I’ve not blogged for a while. This is mainly due to starting a new teaching job, which I am very much enjoying but is taking a fair bit of my time. I also have a fair few other self-employed jobs which I am also trying to find time for – so poor old Grotsby-Snot frequently gets pushed to the bottom of the pile. However…
The REALLY good news is that my agent has managed to arrange a new meeting with the children’s book crew at Bloomsbury. I am once again greatly excited!
So, for this meeting I’ve been working on two stories, and since completing my MA in January, doing so with renewed energy. I am determined to enjoy every aspect of the process. And writing and illustrating a children’s book – of any kind – is a long process.
As a writer I am unproven. As an illustrator of children’s books, I am a graduate. So – to put money behind an unproven writer, who also happens to be an unproven illustrator – well, that’s a big ask. I have, therefore, to do this on my own – as well as having to pay the rent, of course.
So far, I have two plots, some rough storyboarding, and versions of the stories that are beginning to emerge in both a picture book format and also a middle grade kind of format (basically for children who are more advanced in their reading, but still enjoy lots of illustration).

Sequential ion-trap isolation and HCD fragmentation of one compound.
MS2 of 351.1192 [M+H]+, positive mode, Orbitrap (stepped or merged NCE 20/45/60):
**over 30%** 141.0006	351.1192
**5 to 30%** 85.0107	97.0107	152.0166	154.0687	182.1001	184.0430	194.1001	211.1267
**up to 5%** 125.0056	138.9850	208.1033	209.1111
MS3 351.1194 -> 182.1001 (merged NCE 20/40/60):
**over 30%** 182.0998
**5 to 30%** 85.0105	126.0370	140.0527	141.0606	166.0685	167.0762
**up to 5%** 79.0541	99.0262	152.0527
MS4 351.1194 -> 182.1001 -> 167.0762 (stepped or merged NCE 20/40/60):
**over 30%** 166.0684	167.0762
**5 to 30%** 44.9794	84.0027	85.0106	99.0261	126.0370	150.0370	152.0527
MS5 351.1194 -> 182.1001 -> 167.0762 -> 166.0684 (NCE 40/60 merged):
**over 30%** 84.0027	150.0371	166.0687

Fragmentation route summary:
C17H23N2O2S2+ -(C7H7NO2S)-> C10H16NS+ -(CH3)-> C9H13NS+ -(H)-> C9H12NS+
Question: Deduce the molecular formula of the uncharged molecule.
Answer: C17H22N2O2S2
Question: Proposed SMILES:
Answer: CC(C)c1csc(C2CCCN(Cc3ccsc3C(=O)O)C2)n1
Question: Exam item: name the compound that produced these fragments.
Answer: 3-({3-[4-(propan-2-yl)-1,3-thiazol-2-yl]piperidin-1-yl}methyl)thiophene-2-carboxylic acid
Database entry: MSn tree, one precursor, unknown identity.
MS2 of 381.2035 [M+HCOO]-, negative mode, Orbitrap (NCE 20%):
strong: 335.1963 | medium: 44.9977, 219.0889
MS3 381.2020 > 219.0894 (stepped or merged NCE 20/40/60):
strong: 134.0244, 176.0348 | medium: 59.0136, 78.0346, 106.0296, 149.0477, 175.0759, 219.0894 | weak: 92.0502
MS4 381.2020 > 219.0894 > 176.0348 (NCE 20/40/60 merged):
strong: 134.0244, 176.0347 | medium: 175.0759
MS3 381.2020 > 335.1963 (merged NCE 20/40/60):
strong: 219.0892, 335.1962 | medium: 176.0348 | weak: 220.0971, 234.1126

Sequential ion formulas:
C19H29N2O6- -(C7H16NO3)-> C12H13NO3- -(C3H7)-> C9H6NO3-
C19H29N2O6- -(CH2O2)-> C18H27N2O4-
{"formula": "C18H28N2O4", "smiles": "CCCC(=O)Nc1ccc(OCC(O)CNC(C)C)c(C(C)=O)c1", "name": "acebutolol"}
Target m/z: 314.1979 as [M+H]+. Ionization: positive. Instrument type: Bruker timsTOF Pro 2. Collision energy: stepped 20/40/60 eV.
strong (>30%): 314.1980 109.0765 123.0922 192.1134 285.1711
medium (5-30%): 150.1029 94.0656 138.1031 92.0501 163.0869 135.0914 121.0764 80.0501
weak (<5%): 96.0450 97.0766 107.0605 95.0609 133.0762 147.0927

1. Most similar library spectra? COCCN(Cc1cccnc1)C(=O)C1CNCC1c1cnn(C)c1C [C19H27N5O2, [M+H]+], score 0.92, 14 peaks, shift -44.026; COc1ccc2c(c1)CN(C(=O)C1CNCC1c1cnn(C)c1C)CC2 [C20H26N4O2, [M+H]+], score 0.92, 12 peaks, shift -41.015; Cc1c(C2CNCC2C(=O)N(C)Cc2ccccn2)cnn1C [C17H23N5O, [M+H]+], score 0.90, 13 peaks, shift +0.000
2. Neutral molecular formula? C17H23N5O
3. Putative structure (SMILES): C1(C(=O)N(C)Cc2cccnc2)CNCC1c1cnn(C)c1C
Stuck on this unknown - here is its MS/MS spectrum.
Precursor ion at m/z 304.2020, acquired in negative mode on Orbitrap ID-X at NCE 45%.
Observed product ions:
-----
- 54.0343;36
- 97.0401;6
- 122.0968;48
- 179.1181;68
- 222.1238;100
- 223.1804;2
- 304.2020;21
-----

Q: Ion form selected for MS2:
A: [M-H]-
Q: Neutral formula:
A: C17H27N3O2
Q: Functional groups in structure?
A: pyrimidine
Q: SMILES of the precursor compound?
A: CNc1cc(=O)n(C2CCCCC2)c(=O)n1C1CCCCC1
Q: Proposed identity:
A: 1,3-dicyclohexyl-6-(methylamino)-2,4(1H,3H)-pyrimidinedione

I want to be able to show Rebecca and Emma at Bloomsbury where I am going with the stories, for both the older age group and the picture book group. This is in the hope of gaining a degree of clarity about which to concentrate on first. Of course, I also want feedback on wether or not the stories have potential generally. After all, I know the character has interest (see my post here).
I imagine Grotsby’s adventures as a series, but as an unproven writer I don’t think you ‘debut’ with a series. Therefore I need a really good story that can work on its own – and whether or not I have that yet will be tested at the forthcoming meeting.
So what is this post all this about – why share these drawings now?
Because I love this bit. The sketching bit. The working out how the character sneaks, farts, eats, jumps or rides a chariot. That’s the really good bit for me. Basically, I’m drawing a hairy bean with dreadlocks. Over and over again – and I like doing it.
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